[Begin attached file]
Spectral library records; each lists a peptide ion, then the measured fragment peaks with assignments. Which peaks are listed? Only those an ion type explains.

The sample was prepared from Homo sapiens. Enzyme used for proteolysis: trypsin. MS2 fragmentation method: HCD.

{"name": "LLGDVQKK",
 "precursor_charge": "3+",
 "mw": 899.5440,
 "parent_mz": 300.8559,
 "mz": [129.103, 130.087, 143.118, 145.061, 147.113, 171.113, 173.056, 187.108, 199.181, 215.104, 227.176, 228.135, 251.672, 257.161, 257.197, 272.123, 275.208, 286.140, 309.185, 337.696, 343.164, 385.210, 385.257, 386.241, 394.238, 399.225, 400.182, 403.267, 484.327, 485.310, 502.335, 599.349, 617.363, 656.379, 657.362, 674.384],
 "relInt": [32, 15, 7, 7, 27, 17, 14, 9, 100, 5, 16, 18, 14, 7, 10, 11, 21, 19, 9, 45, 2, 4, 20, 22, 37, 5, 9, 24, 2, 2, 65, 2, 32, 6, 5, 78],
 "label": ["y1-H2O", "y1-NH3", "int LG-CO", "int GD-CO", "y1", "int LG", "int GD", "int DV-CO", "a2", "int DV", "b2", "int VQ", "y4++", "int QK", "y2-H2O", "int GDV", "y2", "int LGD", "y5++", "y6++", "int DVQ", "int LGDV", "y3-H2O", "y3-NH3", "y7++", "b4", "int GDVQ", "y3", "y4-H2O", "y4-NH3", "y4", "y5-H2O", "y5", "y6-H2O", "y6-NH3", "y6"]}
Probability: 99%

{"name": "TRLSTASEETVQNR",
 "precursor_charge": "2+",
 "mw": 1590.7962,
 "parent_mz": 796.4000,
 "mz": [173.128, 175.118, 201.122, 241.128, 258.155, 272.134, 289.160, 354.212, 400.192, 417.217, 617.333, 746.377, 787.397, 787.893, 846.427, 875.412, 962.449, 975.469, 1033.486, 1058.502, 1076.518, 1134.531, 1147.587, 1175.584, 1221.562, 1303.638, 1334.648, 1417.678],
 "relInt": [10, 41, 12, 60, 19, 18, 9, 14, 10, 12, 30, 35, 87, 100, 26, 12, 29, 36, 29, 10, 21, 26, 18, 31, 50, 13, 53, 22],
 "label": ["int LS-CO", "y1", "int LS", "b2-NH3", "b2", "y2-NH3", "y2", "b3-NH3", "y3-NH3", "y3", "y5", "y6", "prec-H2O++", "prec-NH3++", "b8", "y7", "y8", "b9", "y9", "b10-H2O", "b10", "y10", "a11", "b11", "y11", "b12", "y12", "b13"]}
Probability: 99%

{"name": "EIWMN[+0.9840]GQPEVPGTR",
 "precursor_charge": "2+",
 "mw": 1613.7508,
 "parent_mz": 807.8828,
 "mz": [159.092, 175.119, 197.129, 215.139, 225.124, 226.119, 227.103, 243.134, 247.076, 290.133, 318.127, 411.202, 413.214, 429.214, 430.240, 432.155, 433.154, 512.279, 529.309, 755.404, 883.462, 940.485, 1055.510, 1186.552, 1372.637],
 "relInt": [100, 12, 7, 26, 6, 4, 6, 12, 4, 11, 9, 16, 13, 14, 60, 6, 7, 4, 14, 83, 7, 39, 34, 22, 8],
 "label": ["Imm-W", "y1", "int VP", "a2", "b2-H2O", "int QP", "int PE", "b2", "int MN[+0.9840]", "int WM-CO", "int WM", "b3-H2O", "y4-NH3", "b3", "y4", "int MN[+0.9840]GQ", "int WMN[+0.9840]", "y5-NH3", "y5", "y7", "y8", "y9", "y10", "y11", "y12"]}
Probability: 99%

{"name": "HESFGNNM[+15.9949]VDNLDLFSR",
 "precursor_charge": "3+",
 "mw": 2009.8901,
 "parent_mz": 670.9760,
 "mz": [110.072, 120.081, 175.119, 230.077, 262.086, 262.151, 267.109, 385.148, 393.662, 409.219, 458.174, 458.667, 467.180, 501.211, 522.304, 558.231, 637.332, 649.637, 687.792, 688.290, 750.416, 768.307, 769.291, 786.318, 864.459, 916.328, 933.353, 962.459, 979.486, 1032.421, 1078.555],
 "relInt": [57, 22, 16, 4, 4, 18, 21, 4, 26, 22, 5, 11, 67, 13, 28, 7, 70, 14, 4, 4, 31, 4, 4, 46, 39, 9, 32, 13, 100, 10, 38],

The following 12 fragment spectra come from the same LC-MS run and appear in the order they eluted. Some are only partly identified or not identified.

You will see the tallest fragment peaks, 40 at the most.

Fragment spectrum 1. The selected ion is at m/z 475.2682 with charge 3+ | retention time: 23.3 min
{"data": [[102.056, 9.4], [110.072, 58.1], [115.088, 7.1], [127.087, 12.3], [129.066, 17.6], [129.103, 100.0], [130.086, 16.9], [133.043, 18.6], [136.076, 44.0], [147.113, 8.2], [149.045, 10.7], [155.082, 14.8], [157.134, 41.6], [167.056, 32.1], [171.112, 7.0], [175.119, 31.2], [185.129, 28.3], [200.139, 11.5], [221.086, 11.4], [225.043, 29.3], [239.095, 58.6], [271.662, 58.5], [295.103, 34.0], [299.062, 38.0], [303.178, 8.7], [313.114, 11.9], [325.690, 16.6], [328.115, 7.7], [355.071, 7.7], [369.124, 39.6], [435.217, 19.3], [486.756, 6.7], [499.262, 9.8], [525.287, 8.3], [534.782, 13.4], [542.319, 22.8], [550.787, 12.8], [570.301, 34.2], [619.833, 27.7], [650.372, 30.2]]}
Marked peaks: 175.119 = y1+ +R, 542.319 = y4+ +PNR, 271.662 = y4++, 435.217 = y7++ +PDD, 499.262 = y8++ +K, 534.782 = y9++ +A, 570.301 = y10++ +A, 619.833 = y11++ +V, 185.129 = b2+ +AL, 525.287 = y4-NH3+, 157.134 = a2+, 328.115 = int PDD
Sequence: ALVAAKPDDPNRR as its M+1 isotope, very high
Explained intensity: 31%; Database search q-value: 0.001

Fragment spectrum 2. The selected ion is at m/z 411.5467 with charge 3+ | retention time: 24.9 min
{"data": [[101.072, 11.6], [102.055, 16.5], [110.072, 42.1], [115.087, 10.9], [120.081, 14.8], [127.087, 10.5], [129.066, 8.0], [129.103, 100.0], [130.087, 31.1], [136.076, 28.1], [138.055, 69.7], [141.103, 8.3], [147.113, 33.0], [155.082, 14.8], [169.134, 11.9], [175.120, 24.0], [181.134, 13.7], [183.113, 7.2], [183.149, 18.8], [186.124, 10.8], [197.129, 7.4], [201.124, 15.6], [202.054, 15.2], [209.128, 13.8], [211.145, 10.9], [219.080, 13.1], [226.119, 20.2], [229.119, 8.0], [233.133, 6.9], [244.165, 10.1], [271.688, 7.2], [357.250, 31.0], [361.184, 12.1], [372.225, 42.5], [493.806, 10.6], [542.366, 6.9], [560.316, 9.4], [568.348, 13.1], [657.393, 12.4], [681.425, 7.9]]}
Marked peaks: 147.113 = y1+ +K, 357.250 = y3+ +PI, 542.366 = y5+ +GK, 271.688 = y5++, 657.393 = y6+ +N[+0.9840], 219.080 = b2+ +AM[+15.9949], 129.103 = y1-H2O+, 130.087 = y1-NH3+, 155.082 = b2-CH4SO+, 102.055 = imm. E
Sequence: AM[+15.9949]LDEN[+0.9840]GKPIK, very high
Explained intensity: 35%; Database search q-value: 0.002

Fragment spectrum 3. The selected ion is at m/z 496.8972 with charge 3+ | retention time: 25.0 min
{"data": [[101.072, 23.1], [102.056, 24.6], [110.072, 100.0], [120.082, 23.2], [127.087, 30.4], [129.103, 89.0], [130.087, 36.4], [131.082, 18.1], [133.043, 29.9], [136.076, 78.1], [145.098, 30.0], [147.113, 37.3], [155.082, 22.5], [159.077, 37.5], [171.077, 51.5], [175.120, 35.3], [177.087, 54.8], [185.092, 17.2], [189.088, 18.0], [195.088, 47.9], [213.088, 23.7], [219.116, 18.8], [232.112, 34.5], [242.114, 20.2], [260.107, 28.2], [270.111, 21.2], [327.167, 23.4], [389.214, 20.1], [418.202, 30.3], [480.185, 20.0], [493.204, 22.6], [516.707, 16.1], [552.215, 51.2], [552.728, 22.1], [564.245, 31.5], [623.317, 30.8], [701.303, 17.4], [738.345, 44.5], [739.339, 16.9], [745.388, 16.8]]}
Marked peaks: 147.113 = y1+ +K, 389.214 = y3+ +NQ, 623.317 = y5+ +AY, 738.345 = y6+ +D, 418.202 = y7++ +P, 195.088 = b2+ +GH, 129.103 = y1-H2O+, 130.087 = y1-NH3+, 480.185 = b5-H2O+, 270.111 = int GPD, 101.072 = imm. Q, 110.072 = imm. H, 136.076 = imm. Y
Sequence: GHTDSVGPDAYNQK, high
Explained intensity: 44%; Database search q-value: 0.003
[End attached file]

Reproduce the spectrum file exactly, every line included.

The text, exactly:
Spectral library records; each lists a peptide ion, then the measured fragment peaks with assignments. Which peaks are listed? Only those an ion type explains.

The sample was prepared from Homo sapiens. Enzyme used for proteolysis: trypsin. MS2 fragmentation method: HCD.

{"name": "LLGDVQKK",
 "precursor_charge": "3+",
 "mw": 899.5440,
 "parent_mz": 300.8559,
 "mz": [129.103, 130.087, 143.118, 145.061, 147.113, 171.113, 173.056, 187.108, 199.181, 215.104, 227.176, 228.135, 251.672, 257.161, 257.197, 272.123, 275.208, 286.140, 309.185, 337.696, 343.164, 385.210, 385.257, 386.241, 394.238, 399.225, 400.182, 403.267, 484.327, 485.310, 502.335, 599.349, 617.363, 656.379, 657.362, 674.384],
 "relInt": [32, 15, 7, 7, 27, 17, 14, 9, 100, 5, 16, 18, 14, 7, 10, 11, 21, 19, 9, 45, 2, 4, 20, 22, 37, 5, 9, 24, 2, 2, 65, 2, 32, 6, 5, 78],
 "label": ["y1-H2O", "y1-NH3", "int LG-CO", "int GD-CO", "y1", "int LG", "int GD", "int DV-CO", "a2", "int DV", "b2", "int VQ", "y4++", "int QK", "y2-H2O", "int GDV", "y2", "int LGD", "y5++", "y6++", "int DVQ", "int LGDV", "y3-H2O", "y3-NH3", "y7++", "b4", "int GDVQ", "y3", "y4-H2O", "y4-NH3", "y4", "y5-H2O", "y5", "y6-H2O", "y6-NH3", "y6"]}
Probability: 99%

{"name": "TRLSTASEETVQNR",
 "precursor_charge": "2+",
 "mw": 1590.7962,
 "parent_mz": 796.4000,
 "mz": [173.128, 175.118, 201.122, 241.128, 258.155, 272.134, 289.160, 354.212, 400.192, 417.217, 617.333, 746.377, 787.397, 787.893, 846.427, 875.412, 962.449, 975.469, 1033.486, 1058.502, 1076.518, 1134.531, 1147.587, 1175.584, 1221.562, 1303.638, 1334.648, 1417.678],
 "relInt": [10, 41, 12, 60, 19, 18, 9, 14, 10, 12, 30, 35, 87, 100, 26, 12, 29, 36, 29, 10, 21, 26, 18, 31, 50, 13, 53, 22],
 "label": ["int LS-CO", "y1", "int LS", "b2-NH3", "b2", "y2-NH3", "y2", "b3-NH3", "y3-NH3", "y3", "y5", "y6", "prec-H2O++", "prec-NH3++", "b8", "y7", "y8", "b9", "y9", "b10-H2O", "b10", "y10", "a11", "b11", "y11", "b12", "y12", "b13"]}
Probability: 99%

{"name": "EIWMN[+0.9840]GQPEVPGTR",
 "precursor_charge": "2+",
 "mw": 1613.7508,
 "parent_mz": 807.8828,
 "mz": [159.092, 175.119, 197.129, 215.139, 225.124, 226.119, 227.103, 243.134, 247.076, 290.133, 318.127, 411.202, 413.214, 429.214, 430.240, 432.155, 433.154, 512.279, 529.309, 755.404, 883.462, 940.485, 1055.510, 1186.552, 1372.637],
 "relInt": [100, 12, 7, 26, 6, 4, 6, 12, 4, 11, 9, 16, 13, 14, 60, 6, 7, 4, 14, 83, 7, 39, 34, 22, 8],
 "label": ["Imm-W", "y1", "int VP", "a2", "b2-H2O", "int QP", "int PE", "b2", "int MN[+0.9840]", "int WM-CO", "int WM", "b3-H2O", "y4-NH3", "b3", "y4", "int MN[+0.9840]GQ", "int WMN[+0.9840]", "y5-NH3", "y5", "y7", "y8", "y9", "y10", "y11", "y12"]}
Probability: 99%

{"name": "HESFGNNM[+15.9949]VDNLDLFSR",
 "precursor_charge": "3+",
 "mw": 2009.8901,
 "parent_mz": 670.9760,
 "mz": [110.072, 120.081, 175.119, 230.077, 262.086, 262.151, 267.109, 385.148, 393.662, 409.219, 458.174, 458.667, 467.180, 501.211, 522.304, 558.231, 637.332, 649.637, 687.792, 688.290, 750.416, 768.307, 769.291, 786.318, 864.459, 916.328, 933.353, 962.459, 979.486, 1032.421, 1078.555],
 "relInt": [57, 22, 16, 4, 4, 18, 21, 4, 26, 22, 5, 11, 67, 13, 28, 7, 70, 14, 4, 4, 31, 4, 4, 46, 39, 9, 32, 13, 100, 10, 38],

The following 12 fragment spectra come from the same LC-MS run and appear in the order they eluted. Some are only partly identified or not identified.

You will see the tallest fragment peaks, 40 at the most.

Fragment spectrum 1. The selected ion is at m/z 475.2682 with charge 3+ | retention time: 23.3 min
{"data": [[102.056, 9.4], [110.072, 58.1], [115.088, 7.1], [127.087, 12.3], [129.066, 17.6], [129.103, 100.0], [130.086, 16.9], [133.043, 18.6], [136.076, 44.0], [147.113, 8.2], [149.045, 10.7], [155.082, 14.8], [157.134, 41.6], [167.056, 32.1], [171.112, 7.0], [175.119, 31.2], [185.129, 28.3], [200.139, 11.5], [221.086, 11.4], [225.043, 29.3], [239.095, 58.6], [271.662, 58.5], [295.103, 34.0], [299.062, 38.0], [303.178, 8.7], [313.114, 11.9], [325.690, 16.6], [328.115, 7.7], [355.071, 7.7], [369.124, 39.6], [435.217, 19.3], [486.756, 6.7], [499.262, 9.8], [525.287, 8.3], [534.782, 13.4], [542.319, 22.8], [550.787, 12.8], [570.301, 34.2], [619.833, 27.7], [650.372, 30.2]]}
Marked peaks: 175.119 = y1+ +R, 542.319 = y4+ +PNR, 271.662 = y4++, 435.217 = y7++ +PDD, 499.262 = y8++ +K, 534.782 = y9++ +A, 570.301 = y10++ +A, 619.833 = y11++ +V, 185.129 = b2+ +AL, 525.287 = y4-NH3+, 157.134 = a2+, 328.115 = int PDD
Sequence: ALVAAKPDDPNRR as its M+1 isotope, very high
Explained intensity: 31%; Database search q-value: 0.001

Fragment spectrum 2. The selected ion is at m/z 411.5467 with charge 3+ | retention time: 24.9 min
{"data": [[101.072, 11.6], [102.055, 16.5], [110.072, 42.1], [115.087, 10.9], [120.081, 14.8], [127.087, 10.5], [129.066, 8.0], [129.103, 100.0], [130.087, 31.1], [136.076, 28.1], [138.055, 69.7], [141.103, 8.3], [147.113, 33.0], [155.082, 14.8], [169.134, 11.9], [175.120, 24.0], [181.134, 13.7], [183.113, 7.2], [183.149, 18.8], [186.124, 10.8], [197.129, 7.4], [201.124, 15.6], [202.054, 15.2], [209.128, 13.8], [211.145, 10.9], [219.080, 13.1], [226.119, 20.2], [229.119, 8.0], [233.133, 6.9], [244.165, 10.1], [271.688, 7.2], [357.250, 31.0], [361.184, 12.1], [372.225, 42.5], [493.806, 10.6], [542.366, 6.9], [560.316, 9.4], [568.348, 13.1], [657.393, 12.4], [681.425, 7.9]]}
Marked peaks: 147.113 = y1+ +K, 357.250 = y3+ +PI, 542.366 = y5+ +GK, 271.688 = y5++, 657.393 = y6+ +N[+0.9840], 219.080 = b2+ +AM[+15.9949], 129.103 = y1-H2O+, 130.087 = y1-NH3+, 155.082 = b2-CH4SO+, 102.055 = imm. E
Sequence: AM[+15.9949]LDEN[+0.9840]GKPIK, very high
Explained intensity: 35%; Database search q-value: 0.002

Fragment spectrum 3. The selected ion is at m/z 496.8972 with charge 3+ | retention time: 25.0 min
{"data": [[101.072, 23.1], [102.056, 24.6], [110.072, 100.0], [120.082, 23.2], [127.087, 30.4], [129.103, 89.0], [130.087, 36.4], [131.082, 18.1], [133.043, 29.9], [136.076, 78.1], [145.098, 30.0], [147.113, 37.3], [155.082, 22.5], [159.077, 37.5], [171.077, 51.5], [175.120, 35.3], [177.087, 54.8], [185.092, 17.2], [189.088, 18.0], [195.088, 47.9], [213.088, 23.7], [219.116, 18.8], [232.112, 34.5], [242.114, 20.2], [260.107, 28.2], [270.111, 21.2], [327.167, 23.4], [389.214, 20.1], [418.202, 30.3], [480.185, 20.0], [493.204, 22.6], [516.707, 16.1], [552.215, 51.2], [552.728, 22.1], [564.245, 31.5], [623.317, 30.8], [701.303, 17.4], [738.345, 44.5], [739.339, 16.9], [745.388, 16.8]]}
Marked peaks: 147.113 = y1+ +K, 389.214 = y3+ +NQ, 623.317 = y5+ +AY, 738.345 = y6+ +D, 418.202 = y7++ +P, 195.088 = b2+ +GH, 129.103 = y1-H2O+, 130.087 = y1-NH3+, 480.185 = b5-H2O+, 270.111 = int GPD, 101.072 = imm. Q, 110.072 = imm. H, 136.076 = imm. Y
Sequence: GHTDSVGPDAYNQK, high
Explained intensity: 44%; Database search q-value: 0.003